3. Audit(s) performed after deployment and no changes required. Audit report is public. (70%)

  4. No audit performed (20%)

  5. Audit Performed after deployment, existence is public, report is not public and no improvements deployed (0%)

Appendices

Author Details

The author of this audit is Rex of Caliburn Consulting.

Email : rex@caliburnc.com Twitter : @ShinkaRex

I started with Ethereum just before the DAO and that was a wonderful education. It showed the importance of code quality. The second Parity hack also showed the importance of good process. Here my aviation background offers some value. Aerospace knows how to make reliable code using quality processes.

I was coaxed to go to EthDenver 2017 and there I started SecuEth.org with Bryant and Roman. We created guidelines on good processes for blockchain code development. We got EthFoundation funding to assist in their development.

Process Quality Audits are an extension of the SecurEth guidelines that will further increase the quality processes in Solidity and Vyper development.

Career wise I am a business development for an avionics supplier.

Scoring Appendix

Executing Code Appendix

Code Used Appendix

Repository Healthy Appendix

Example Code Appendix

# (c) Curve.Fi, 2020
import ERC20m as ERC20m
import cERC20 as cERC20
from vyper.interfaces import ERC20
# Tether transfer-only ABI
contract USDT:
def transfer(_to: address, _value: uint256): modifying
def transferFrom(_from: address, _to: address, _value: uint256): modifying
# This can (and needs to) be changed at compile time
N_COINS: constant(int128) = ___N_COINS___ # <- change
ZERO256: constant(uint256) = 0 # This hack is really bad XXX
ZEROS: constant(uint256[N_COINS]) = ___N_ZEROS___ # <- change
USE_LENDING: constant(bool[N_COINS]) = ___USE_LENDING___
TETHERED: constant(bool[N_COINS]) = ___TETHERED___
FEE_DENOMINATOR: constant(uint256) = 10 ** 10
PRECISION: constant(uint256) = 10 ** 18 # The precision to convert to
PRECISION_MUL: constant(uint256[N_COINS]) = ___PRECISION_MUL___
# PRECISION_MUL: constant(uint256[N_COINS]) = [
# PRECISION / convert(PRECISION, uint256), # DAI
# PRECISION / convert(10 ** 6, uint256), # USDC
# PRECISION / convert(10 ** 6, uint256)] # USDT
admin_actions_delay: constant(uint256) = 3 * 86400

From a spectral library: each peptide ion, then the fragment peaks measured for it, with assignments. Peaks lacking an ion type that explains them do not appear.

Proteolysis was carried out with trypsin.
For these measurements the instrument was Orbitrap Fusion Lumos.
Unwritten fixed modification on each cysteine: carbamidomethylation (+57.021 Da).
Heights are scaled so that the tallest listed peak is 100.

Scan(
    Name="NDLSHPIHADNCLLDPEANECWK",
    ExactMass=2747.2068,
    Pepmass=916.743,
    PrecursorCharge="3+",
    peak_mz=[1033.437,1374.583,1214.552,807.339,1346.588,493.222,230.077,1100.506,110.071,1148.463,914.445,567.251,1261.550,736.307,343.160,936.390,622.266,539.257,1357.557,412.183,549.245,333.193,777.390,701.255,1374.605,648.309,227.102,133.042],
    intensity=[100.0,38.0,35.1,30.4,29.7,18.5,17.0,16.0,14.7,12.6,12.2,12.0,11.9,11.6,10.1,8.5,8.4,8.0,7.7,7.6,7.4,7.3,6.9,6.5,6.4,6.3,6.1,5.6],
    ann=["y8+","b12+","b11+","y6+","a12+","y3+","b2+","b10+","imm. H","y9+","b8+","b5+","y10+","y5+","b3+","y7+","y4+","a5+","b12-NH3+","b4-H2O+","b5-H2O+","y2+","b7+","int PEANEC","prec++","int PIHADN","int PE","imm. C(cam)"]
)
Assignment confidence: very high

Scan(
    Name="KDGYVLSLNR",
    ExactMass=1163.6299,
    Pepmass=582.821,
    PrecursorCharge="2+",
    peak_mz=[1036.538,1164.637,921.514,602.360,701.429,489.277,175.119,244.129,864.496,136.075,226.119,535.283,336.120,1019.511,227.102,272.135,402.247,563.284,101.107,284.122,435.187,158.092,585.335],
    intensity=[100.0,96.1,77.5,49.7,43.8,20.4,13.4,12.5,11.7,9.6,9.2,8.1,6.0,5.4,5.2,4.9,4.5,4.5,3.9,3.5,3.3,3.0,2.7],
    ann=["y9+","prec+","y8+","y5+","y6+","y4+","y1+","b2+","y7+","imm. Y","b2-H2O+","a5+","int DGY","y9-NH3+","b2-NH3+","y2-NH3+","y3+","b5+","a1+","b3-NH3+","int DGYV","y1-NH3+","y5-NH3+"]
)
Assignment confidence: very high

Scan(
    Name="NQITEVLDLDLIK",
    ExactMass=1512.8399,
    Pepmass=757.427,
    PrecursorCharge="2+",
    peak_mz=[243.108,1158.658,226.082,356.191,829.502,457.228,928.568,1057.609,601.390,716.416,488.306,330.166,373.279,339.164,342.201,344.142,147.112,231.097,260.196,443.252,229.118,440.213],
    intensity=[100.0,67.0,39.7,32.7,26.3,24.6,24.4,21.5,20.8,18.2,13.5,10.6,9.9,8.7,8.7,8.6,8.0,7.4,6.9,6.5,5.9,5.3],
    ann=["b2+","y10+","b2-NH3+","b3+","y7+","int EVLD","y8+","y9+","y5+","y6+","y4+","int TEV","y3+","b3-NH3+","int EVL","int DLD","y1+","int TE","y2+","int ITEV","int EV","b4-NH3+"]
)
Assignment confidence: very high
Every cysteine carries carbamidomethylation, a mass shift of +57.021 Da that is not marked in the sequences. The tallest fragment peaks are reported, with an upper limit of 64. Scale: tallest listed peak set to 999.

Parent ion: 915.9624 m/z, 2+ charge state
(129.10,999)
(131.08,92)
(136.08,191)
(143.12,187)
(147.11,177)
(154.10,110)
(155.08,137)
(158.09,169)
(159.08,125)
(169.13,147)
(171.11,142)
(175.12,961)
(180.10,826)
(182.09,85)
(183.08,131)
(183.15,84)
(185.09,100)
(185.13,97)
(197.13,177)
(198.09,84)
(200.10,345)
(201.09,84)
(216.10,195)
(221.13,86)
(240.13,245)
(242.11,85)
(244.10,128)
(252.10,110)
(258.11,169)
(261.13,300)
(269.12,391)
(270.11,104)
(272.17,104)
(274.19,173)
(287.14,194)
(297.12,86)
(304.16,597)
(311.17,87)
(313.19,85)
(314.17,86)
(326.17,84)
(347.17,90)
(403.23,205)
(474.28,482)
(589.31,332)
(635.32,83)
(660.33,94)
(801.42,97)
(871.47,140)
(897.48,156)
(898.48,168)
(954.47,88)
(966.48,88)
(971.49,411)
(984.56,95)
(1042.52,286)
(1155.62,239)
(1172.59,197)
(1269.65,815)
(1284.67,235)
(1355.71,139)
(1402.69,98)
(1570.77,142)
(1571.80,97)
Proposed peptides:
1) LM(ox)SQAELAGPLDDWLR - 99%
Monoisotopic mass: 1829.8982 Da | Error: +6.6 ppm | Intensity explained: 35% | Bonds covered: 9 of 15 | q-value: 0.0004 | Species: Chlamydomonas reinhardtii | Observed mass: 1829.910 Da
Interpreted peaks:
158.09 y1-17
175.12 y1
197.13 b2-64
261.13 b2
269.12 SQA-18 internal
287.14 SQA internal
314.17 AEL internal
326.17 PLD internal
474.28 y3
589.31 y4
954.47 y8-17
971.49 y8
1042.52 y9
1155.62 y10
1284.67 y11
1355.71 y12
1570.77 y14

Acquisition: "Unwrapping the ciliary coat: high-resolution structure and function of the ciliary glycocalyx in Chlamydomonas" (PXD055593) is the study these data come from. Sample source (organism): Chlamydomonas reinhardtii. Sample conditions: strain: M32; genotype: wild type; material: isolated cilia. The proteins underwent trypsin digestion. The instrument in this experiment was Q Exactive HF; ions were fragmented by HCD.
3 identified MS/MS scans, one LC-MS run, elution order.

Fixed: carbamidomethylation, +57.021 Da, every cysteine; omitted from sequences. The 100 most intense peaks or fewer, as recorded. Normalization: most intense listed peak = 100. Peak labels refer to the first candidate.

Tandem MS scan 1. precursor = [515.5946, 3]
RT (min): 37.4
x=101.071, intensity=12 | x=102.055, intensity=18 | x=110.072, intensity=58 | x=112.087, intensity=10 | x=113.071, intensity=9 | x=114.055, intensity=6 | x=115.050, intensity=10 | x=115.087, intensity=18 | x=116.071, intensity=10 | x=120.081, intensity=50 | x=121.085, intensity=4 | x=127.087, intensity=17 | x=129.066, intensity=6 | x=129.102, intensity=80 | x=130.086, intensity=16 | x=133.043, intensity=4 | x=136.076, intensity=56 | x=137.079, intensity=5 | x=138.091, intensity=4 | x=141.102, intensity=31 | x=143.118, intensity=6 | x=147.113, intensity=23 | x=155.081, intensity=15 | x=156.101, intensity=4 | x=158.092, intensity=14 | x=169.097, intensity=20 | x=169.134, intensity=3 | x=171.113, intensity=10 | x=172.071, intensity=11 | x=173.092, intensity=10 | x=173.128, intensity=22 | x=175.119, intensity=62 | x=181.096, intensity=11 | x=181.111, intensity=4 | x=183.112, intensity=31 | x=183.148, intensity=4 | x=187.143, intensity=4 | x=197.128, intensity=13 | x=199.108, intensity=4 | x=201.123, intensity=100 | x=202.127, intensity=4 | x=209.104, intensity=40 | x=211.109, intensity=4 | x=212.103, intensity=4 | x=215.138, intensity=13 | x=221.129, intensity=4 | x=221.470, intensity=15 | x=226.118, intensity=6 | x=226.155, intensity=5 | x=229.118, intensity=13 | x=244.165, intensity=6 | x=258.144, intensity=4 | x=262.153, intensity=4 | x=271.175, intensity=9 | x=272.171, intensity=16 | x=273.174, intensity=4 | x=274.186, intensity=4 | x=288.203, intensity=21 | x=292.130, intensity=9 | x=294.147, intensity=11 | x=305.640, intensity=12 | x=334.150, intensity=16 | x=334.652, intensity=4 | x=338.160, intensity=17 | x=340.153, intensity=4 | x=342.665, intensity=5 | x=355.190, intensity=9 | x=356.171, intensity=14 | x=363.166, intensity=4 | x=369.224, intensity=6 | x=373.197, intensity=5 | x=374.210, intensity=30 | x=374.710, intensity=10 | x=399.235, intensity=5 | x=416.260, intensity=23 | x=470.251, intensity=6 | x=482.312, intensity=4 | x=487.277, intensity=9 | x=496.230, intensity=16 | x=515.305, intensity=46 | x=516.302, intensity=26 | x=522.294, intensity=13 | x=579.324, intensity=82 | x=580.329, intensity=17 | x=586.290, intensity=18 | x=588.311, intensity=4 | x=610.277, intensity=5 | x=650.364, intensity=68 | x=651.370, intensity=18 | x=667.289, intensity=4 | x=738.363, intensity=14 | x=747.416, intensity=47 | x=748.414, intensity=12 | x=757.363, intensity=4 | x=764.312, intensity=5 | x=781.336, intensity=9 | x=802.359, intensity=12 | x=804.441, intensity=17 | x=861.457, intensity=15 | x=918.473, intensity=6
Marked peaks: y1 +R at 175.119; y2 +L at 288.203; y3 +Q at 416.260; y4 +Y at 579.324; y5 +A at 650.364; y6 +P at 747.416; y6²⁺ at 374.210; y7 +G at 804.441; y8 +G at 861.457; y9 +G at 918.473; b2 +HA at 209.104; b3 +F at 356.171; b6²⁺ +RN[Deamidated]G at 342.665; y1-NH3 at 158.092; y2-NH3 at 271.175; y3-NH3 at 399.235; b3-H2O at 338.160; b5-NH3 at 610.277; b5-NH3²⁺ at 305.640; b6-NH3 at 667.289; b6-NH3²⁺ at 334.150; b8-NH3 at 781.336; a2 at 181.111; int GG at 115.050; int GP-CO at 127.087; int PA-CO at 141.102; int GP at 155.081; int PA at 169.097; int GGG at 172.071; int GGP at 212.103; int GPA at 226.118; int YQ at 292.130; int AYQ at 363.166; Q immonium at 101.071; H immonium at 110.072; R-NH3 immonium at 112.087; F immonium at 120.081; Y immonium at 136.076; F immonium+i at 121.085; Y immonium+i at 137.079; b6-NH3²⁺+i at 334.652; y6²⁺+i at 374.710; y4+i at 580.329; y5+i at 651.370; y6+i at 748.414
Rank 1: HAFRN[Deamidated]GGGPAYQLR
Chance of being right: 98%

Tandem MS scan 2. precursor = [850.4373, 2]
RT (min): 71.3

# Events
TokenExchange: event({buyer: indexed(address), sold_id: int128, tokens_sold: uint256, bought_id: int128, tokens_bought: uint256})
TokenExchangeUnderlying: event({buyer: indexed(address), sold_id: int128, tokens_sold: uint256, bought_id: int128, tokens_bought: uint256})
AddLiquidity: event({provider: indexed(address), token_amounts: uint256[N_COINS], fees: uint256[N_COINS], invariant: uint256, token_supply: uint256})
RemoveLiquidity: event({provider: indexed(address), token_amounts: uint256[N_COINS], fees: uint256[N_COINS], token_supply: uint256})
RemoveLiquidityImbalance: event({provider: indexed(address), token_amounts: uint256[N_COINS], fees: uint256[N_COINS], invariant: uint256, token_supply: uint256})
CommitNewAdmin: event({deadline: indexed(timestamp), admin: indexed(address)})
NewAdmin: event({admin: indexed(address)})
CommitNewParameters: event({deadline: indexed(timestamp), A: uint256, fee: uint256, admin_fee: uint256})
NewParameters: event({A: uint256, fee: uint256, admin_fee: uint256})
coins: public(address[N_COINS])
underlying_coins: public(address[N_COINS])
balances: public(uint256[N_COINS])
A: public(uint256) # 2 x amplification coefficient
fee: public(uint256) # fee * 1e10
admin_fee: public(uint256) # admin_fee * 1e10
max_admin_fee: constant(uint256) = 5 * 10 ** 9
owner: public(address)
token: ERC20m
admin_actions_deadline: public(timestamp)
transfer_ownership_deadline: public(timestamp)
future_A: public(uint256)
future_fee: public(uint256)
future_admin_fee: public(uint256)
future_owner: public(address)
kill_deadline: timestamp
kill_deadline_dt: constant(uint256) = 2 * 30 * 86400
is_killed: bool
@public
def __init__(_coins: address[N_COINS], _underlying_coins: address[N_COINS],
_pool_token: address,
_A: uint256, _fee: uint256):
"""
_coins: Addresses of ERC20 conracts of coins (c-tokens) involved
_underlying_coins: Addresses of plain coins (ERC20)
_pool_token: Address of the token representing LP share
_A: Amplification coefficient multiplied by n * (n - 1)
_fee: Fee to charge for exchanges
"""
for i in range(N_COINS):
assert _coins[i] != ZERO_ADDRESS
assert _underlying_coins[i] != ZERO_ADDRESS
self.balances[i] = 0
self.coins = _coins
self.underlying_coins = _underlying_coins
self.A = _A
self.fee = _fee
self.admin_fee = 0
self.owner = msg.sender
self.kill_deadline = block.timestamp + kill_deadline_dt
self.is_killed = False
self.token = ERC20m(_pool_token)

SLOC Appendix

Vyper Contracts

Language

Files

Lines

Blanks

Comments

Code

Complexity

Vyper

1

684

128

50

506

90

Comments to Code 50/ 506 = 10%

Javascript Tests

Language

Files

Lines

Blanks

Comments

Code

Complexity

Python

10

832

117

94

621

194

Tests to Code 621/ 506 = 123%